In my job at the Anti-Tribalism Movement, I am often asked how you should respond to an incident of tribalism. Imagine eating at restaurant and overhearing acquaintance making a nit-picking comment about someone’s clan. Or imagine being on a bus in Somalia where a fellow passenger has started abusing another passenger because of their clan. Or visualize being at Starbucks, witnessing group of girls stating they will not marry certain clans. What should you do? Or, maybe more to the point, what would you do?
Such questions take us into the jurisdiction of moral psychology. We are interested here not only in what is the right thing to do – but also how it is that we can come to do the right thing. When it concerns tribalism, after all, very few people would be in dispute about right and wrong. With the exception of extremists, no one would wish to endorse tribalism; just about all of us know nasty tribalistic behavior when we see it. Yet there is not always clarity about the best way to counter, and not necessarily confidence about whether we may have the courage to respond appropriately.
Let me be clear at the beginning about the moral quality of any honest conversation about tribalism. There is something moral, because the question of tribalism involves how we treat others. When an act of tribalism occurs, it harms the social standing that another person or group of people enjoy. It can also harm the freedom and well being of its target. Any society concerned with combatting tribalism will necessarily be interested in promoting certain characteristics among its members: tolerance, respect, decency, understanding and fairness.
Tribalism can be born of fear and anxiety. Fear is, as you would know, a primitive emotion. All animals can exhibit something resembling fear when confronted with perceived threat. And it is not merely a primitive feeling. Fear can also be tied to reason. Though fear in its most immediate sense involves a heightened concern about the immediate safety of one’s own body and life, it can also extend to one’s culture and community. This has been one thread that has run consistently through the historical fabric of tribalism: the fear that a certain other poses a danger to a shared ownership or way of life.
Then there is envy and resentment. Tribal aggression can be connected with feelings that members of some clans may possess goods that one does not. It is established, for instance, that general levels of tribalism can be heightened during periods of war or conflict. But even in more prosperous times, feelings of resentment about the perceived advantages of others can arise.
Tribalism can also be the product of ignorance and arrogance. It may not necessarily be the case that those who say or do things with tribalists implications mean to inflict malicious harm. Sometimes the damage can be done innocently or incidentally – because one simply may not know better. This is the case with so-called casual tribalism, where someone can make something like a throwaway comment that has the effect of denigrating or humiliating another because of his or her clan. What one person may regard as harmless may in fact inflict some injury on another. To name one example is the fairytale Somali story of a man refused to vomit dead meat he has eaten, which eventually made him impure and his offspring’s are considered as subhuman- ignorance at the lowest level.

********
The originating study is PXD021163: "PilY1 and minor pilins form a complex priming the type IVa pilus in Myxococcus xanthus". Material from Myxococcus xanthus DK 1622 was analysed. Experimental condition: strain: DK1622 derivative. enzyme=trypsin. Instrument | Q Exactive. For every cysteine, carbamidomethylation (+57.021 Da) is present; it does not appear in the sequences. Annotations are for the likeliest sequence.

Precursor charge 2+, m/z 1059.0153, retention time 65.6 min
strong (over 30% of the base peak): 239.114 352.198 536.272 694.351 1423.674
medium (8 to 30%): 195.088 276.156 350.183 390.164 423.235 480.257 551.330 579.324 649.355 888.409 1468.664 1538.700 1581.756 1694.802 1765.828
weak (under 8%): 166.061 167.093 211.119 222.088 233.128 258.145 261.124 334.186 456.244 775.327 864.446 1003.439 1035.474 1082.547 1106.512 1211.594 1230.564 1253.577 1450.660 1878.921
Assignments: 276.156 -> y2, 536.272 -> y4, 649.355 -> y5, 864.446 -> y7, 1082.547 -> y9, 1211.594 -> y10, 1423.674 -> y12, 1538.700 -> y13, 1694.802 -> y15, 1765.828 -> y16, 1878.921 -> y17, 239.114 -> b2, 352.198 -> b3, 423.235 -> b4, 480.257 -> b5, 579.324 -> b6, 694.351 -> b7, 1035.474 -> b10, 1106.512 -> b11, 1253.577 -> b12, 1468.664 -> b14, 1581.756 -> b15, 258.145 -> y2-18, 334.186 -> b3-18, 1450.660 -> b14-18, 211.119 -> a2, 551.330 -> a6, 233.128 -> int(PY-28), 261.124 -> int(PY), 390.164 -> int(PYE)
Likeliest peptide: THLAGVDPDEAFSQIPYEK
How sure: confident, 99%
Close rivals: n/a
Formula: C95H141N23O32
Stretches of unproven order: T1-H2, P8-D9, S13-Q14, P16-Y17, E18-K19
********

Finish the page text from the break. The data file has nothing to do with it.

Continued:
Fear and anxiety; envy and resentment; ignorance and arrogance – these are some of the psychological roots of tribalism. But they all share one thing in common. They all involve, to varying degrees, a withholding of sympathy or compassion from those who are subjected to tribalistic behaviors.
When it concerns tribal marginalization, those in positions of social privilege (Clan chiefs, clerics, leaders and influencers) commonly dismiss or underestimate the harm of clan discrimination. And they regularly fail to understand that sometimes fighting back against tribalism is not as easy as it may seem. They can fail to understand that the power to which they are accustomed to exercising may not necessarily be exercised by those less powerful or marginalized.
To defeat tribalism, it requires individual and collective actions. We should be able to create awareness of tribalism and its effects on individuals and communities, to promote good practice in combating tribalism, and to empower people to take action against tribal prejudice and bias when it occurs. Recently Anti-Tribalism Movement conducted a campaign (Speak No Tribalism, Hear No Tribalism), the name says all but this campaign invites individuals to take a stand against tribalism. In a little over a year more than 20,000 have joined to promote the cause, from all over the world. The campaign has underlined the importance of bystander anti-Tribalism. It has encouraged people to consider the role they can play in responding to tribalism when it happens.
It is the interest of all us to do something when we see a tribalistic incident. Bystanders do, of course, assess the advantages and disadvantages of interference: many can quickly conclude that the potential price of speaking out against tribalism outweighs the benefits of doing so. But when bystanders speak out against tribalism, it can have profound effects. Hearing or seeing a bystander intervention can foster increased expressions of anti-tribalism. It can also defeat some of the conditions of tribal prejudice, given that those who tribally abuse others tend to believe that those around them share their attitudes. That is to say, bystander action stops someone committing an act of abuse from thinking that the community accepts their behavior.
By: Adam Matan